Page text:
No Child Left Behind, the eighth reauthorization of the Elementary and Secondary Education Act of 1965, is 600-plus pages in length and contains programs that cost taxpayers $25 billion per year. The Office of Management and Budget has estimated that states are annually burdened with 7 million hours worth of paperwork as a result of No Child Left Behind.
After the passage of No Child Left Behind, several states released calculations comparing the administrative cost of compliance to the amount of federal money they receive under the law. In 2005, the Connecticut State Department of Education found, for example, that Connecticut received $70.6 million through Title I of NCLB but had to spend $112.2 million in implementation and administrative costs.
The federal compliance burden was also illustrated by Dr. Edgar Hatrick, Superintendent of Loudoun County Public Schools, at a 2011 congressional hearing. Hatrick used part of his testimony before the House Education and the Workforce Committee to highlight a single federal regulation from the Office of Civil Rights that demanded a staggering data collection effort.
The most recent OCR data collection was completed this past December and required aggregating and disaggregating more than 12 categories of data with more than 144 fields for each of our 50 elementary schools and 263 fields of data for each of our 24 secondary schools for a total of 13,994 elements. For LCPS, this required 532 hours of staff time, at an estimated cost of $25,370, which translates into diverting 82 instructional days away from our students.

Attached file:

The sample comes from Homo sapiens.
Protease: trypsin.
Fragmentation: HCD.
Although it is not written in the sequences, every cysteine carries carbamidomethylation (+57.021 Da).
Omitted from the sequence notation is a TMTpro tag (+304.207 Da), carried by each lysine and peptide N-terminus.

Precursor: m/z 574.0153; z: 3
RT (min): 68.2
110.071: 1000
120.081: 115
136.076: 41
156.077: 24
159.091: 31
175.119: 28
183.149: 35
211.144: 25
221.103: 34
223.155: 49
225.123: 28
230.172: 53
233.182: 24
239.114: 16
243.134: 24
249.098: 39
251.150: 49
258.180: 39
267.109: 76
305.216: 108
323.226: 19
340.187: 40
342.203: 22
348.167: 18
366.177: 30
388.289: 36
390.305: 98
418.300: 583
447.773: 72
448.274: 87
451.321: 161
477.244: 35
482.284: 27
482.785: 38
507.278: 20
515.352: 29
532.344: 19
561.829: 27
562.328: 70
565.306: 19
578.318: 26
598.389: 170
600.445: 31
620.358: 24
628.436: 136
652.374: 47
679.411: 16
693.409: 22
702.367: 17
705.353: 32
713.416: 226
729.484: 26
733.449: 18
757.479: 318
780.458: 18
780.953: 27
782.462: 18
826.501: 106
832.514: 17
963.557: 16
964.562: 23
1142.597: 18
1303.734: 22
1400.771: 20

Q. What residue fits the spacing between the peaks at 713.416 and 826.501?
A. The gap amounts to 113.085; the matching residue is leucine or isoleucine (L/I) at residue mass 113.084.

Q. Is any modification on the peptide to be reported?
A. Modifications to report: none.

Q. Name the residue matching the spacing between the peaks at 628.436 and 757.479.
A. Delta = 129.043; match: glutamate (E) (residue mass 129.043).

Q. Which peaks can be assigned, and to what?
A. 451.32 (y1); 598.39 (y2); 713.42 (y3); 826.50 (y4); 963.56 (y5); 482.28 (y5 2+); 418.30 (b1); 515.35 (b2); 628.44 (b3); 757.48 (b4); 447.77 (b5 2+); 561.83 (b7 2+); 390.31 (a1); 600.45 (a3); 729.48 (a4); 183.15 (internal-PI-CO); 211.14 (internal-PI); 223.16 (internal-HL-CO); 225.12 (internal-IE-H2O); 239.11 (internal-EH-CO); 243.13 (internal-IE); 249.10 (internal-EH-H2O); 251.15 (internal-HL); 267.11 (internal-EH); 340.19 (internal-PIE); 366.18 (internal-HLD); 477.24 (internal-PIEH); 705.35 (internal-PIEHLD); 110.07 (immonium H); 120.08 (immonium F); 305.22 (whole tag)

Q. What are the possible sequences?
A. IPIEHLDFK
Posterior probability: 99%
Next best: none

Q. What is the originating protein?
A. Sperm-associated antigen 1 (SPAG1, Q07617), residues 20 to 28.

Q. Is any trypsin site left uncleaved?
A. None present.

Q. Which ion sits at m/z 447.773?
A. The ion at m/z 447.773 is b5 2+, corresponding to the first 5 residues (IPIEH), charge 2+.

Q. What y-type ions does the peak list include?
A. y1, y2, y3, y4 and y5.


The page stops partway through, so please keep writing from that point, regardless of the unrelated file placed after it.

James Willcox, CEO of Aspire Public Schools, highlighted the burdensome process of maintaining Title I funding. He estimated that his principals and administrative staff devote an average of three hours a month to filling out compliance paperwork. In addition to this paperwork, his staff has to submit two 30-page reports per year for each school to satisfy the Title I regulations under No Child Left Behind.
The paperwork and fiscal burdens imposed by No Child Left Behind have increased the appetite of policymakers to limit federal involvement in education. Proposals like A-PLUS have emerged as a conservative alternative to No Child Left Behind. A-PLUS aims to decentralize education by allowing states to opt out of costly federal programs and use federal funds in a manner that works best for students in their states.
Principals and teachers should be focused on the learning needs of the children they teach, not the demands of federal bureaucrats in a distant Department of Education. Ever-increasing federal programs, spending, and involvement haven’t improved outcomes. Instead, stagnant academic performance and graduation rates, lackluster performance on international assessments, and a worrisome achievement gap persist. It’s time to take a different course, and providing genuine relief to states from the onerous provisions of No Child Left Behind and other federal regulations would be a good place to start.
Kyle Bonnell is currently a member of the Young Leaders Program at Heritage Action for America. For more information on interning at Heritage, please visit: http://www.heritage.org/about/internships-young-leaders/the-heritage-foundation-internship-program